“In this handout image provided by NASA, Hurricane Irene is seen from space from the International Space Station, as it churns off the east coast of the United States, August 26, 2011, in the Atlantic Ocean. Irene lashed the eastern coast of the U.S. with wind gusts up to 125 miles per hour.”“Throughout its path in the contiguous United States, Irene is estimated to have caused up to $7 billion (2011 USD) in damage and at least 41 deaths, with the death toll still reportedly rising.”“Waves and storm surge pound the boardwalk and the beach at first light as Hurricane Irene slams into Asbury Park, New Jersey, August 28, 2011. Hurricane Irene knocked out power to 3.3 million homes and businesses along the U.S. East Coast, forced two nuclear plants to shut and idled oil ports and refining as it approached New York City early on Sunday.” Do you remember the Hurricane Irene from 1999?
Alan and I waited out the 1999 Hurricane Irene, huddled in the hallway of our Daytona beachfront resort hotel, watching the huge picture glass window literally bulging and vibrating against the force of the hurricane winds…and that was only a Class 1 hurricane.
Even so, the next morning we found that the windows and moon roof of our Saab turbo (rental) car had been completely blown out by the gale-force winds.The 1999 Hurricane Irene dropped 20″ of rain in Miami, caused eight deaths and 800 million in damages, which seemed huge at the time… but has been dwarfed by the unbelievable damage that has occurred this past week.Furthermore, last week’s Hurricane Irene devastated not only the southern Atlantic states, but the entire Atlantic seaboard.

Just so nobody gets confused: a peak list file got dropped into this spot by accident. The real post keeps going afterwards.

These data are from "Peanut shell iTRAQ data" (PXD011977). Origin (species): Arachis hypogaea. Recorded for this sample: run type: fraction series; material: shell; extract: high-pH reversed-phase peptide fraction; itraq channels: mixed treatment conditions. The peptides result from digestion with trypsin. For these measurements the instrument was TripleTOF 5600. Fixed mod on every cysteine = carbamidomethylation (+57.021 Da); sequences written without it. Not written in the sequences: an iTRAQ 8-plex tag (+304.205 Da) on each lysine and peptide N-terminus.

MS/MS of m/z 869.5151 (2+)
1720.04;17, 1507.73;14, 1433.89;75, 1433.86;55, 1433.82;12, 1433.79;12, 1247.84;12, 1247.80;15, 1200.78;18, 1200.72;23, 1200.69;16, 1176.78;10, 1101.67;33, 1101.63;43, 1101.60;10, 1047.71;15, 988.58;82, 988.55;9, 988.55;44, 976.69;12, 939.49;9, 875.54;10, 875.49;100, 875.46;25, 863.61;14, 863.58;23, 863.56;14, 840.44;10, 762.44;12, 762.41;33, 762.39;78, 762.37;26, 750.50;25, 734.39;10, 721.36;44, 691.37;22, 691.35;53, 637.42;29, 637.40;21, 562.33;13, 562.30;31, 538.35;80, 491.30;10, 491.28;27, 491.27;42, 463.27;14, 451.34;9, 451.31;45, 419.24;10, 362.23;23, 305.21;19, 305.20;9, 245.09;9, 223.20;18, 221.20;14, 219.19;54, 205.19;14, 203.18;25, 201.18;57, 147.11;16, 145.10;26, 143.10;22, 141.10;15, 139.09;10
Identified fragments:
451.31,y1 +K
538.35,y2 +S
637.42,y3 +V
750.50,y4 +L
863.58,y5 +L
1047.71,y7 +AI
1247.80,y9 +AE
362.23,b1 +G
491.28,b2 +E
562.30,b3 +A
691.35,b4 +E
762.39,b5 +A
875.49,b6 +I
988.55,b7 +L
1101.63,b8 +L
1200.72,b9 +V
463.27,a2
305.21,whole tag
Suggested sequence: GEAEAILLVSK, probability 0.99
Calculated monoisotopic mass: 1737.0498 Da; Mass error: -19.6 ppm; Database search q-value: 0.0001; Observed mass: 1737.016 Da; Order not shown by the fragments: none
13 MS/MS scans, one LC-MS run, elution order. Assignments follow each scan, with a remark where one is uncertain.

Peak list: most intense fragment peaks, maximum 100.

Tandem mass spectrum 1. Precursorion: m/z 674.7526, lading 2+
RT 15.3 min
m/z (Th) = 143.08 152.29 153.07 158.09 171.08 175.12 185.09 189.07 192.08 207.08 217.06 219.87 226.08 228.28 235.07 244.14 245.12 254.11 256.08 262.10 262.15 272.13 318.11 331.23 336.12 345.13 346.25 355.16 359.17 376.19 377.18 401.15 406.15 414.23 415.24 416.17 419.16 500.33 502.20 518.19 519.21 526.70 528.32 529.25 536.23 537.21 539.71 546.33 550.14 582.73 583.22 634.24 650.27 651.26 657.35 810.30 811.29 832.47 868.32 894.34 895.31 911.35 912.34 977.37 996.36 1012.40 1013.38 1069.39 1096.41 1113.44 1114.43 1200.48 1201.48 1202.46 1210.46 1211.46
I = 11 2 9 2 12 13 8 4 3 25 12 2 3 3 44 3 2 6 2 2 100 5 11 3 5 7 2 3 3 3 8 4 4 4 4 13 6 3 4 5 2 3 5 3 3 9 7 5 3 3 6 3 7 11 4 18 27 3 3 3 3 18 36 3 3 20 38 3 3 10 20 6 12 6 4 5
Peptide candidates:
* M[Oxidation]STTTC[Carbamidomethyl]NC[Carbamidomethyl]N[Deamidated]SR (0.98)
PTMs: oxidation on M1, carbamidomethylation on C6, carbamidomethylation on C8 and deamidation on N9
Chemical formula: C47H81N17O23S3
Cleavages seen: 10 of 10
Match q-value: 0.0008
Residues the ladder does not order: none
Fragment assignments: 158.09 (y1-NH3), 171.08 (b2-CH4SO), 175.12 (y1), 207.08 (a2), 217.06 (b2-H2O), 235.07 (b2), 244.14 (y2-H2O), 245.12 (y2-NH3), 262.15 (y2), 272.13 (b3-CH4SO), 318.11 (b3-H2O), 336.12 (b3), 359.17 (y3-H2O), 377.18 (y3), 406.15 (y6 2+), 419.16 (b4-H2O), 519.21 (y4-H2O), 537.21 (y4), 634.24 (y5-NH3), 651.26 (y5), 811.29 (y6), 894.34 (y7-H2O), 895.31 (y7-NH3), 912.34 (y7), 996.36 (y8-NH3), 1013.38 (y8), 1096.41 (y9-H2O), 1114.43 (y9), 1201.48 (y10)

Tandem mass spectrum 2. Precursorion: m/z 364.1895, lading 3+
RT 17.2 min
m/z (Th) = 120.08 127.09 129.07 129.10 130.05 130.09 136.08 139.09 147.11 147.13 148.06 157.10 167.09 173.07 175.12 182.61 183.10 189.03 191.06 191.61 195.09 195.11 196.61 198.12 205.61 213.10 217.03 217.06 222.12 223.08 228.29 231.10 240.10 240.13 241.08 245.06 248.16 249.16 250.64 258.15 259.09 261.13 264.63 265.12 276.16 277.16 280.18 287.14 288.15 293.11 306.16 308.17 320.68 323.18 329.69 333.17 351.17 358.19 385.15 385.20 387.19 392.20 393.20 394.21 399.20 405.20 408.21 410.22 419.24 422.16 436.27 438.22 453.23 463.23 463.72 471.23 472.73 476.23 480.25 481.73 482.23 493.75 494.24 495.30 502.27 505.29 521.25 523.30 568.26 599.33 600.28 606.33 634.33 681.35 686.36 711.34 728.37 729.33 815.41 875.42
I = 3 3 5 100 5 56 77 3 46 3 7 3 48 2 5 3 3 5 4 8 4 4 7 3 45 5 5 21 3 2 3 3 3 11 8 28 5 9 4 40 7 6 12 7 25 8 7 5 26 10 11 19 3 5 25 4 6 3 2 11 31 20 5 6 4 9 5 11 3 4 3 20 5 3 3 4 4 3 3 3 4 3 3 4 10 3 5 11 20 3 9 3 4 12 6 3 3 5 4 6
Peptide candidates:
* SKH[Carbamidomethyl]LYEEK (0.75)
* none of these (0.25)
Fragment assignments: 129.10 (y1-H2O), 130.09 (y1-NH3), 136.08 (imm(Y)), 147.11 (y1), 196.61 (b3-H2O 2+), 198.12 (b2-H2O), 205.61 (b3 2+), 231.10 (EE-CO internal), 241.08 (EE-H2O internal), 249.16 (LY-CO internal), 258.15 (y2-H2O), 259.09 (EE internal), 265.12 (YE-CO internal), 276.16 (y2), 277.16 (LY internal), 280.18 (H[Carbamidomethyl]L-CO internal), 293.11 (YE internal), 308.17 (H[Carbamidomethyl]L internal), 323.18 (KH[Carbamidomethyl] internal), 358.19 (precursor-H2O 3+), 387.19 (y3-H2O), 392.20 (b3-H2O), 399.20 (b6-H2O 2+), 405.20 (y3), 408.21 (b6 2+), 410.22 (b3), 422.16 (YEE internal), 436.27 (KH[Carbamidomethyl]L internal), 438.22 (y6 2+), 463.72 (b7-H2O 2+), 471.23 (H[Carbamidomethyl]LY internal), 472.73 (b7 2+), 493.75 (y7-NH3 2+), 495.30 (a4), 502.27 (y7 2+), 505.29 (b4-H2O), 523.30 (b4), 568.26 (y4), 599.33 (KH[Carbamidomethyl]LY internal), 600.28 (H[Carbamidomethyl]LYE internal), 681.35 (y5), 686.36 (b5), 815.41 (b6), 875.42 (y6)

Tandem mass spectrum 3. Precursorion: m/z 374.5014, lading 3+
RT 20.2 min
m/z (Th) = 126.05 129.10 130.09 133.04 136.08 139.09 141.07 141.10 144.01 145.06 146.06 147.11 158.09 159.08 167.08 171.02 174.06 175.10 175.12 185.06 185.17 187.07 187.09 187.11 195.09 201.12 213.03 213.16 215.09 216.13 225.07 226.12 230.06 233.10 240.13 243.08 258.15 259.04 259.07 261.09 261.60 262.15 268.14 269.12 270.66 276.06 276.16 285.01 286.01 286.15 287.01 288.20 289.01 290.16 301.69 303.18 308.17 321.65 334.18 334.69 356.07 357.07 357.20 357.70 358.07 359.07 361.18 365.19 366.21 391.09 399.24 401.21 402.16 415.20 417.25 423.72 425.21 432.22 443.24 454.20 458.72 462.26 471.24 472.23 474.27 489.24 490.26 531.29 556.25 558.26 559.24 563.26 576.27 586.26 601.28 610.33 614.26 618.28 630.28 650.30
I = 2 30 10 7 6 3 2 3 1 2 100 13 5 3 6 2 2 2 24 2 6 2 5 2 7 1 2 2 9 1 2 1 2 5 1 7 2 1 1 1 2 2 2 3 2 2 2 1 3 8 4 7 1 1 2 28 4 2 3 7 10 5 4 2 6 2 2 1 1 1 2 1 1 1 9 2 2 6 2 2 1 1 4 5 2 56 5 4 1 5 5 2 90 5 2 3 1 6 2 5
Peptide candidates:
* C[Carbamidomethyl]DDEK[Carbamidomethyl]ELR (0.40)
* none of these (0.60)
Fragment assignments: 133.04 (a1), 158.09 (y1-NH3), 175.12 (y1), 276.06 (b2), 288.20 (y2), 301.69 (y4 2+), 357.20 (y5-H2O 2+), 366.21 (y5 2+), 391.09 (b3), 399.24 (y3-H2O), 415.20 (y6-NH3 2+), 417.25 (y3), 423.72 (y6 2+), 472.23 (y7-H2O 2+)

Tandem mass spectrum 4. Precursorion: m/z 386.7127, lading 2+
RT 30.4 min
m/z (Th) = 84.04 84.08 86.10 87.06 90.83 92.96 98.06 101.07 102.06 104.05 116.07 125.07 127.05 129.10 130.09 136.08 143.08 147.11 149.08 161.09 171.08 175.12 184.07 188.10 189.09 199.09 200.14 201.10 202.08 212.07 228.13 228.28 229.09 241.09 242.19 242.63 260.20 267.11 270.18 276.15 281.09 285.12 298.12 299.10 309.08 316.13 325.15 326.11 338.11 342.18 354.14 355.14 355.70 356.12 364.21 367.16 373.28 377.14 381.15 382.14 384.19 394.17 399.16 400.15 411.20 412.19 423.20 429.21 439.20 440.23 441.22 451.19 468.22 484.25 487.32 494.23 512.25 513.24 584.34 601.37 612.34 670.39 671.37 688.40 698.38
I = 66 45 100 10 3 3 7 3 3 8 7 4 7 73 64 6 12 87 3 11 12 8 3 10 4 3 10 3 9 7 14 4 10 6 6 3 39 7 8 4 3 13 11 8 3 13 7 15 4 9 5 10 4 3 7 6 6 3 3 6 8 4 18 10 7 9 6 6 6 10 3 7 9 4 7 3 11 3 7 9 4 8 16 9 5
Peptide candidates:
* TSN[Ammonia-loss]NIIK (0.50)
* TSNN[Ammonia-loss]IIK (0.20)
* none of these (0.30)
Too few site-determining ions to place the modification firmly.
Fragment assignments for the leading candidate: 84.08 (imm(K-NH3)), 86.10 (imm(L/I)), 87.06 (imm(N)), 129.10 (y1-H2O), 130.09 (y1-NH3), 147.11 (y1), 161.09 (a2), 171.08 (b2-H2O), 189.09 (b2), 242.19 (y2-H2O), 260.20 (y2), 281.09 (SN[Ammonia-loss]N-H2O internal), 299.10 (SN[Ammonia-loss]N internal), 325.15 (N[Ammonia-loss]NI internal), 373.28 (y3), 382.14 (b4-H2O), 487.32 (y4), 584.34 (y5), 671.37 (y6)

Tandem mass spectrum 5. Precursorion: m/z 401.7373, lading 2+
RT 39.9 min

“People gather at Hudson River Park at the end of the day in New York, Aug. 28, 2011. Irene swept through the New York City area on Sunday morning lacking anywhere near the force that had been feared, but still cutting power to more than a million people, toppling trees and flooding some parts of the city.” (Michael Appleton/The New York Times)My brother’s family lives in downtown Manhattan, and frankly, I haven’t been able to connect with them since the disaster, although I’m hoping they made it safely to their Poconos cottage. And, my Connecticut kids live far enough inland and high enough on a hill that they were safe (although a neighbor’s tree blew over). BUT, what about the hundreds of thousands of people who may not have had a car and a home to retreat to.
Where do more than a million displaced Americans go to get warm and dry?May we be praying for our people, and may they look up to God for help.“And when these things begin to come to pass, then look up, and lift up your heads; for your redemption draweth nigh” (Luke 21:28).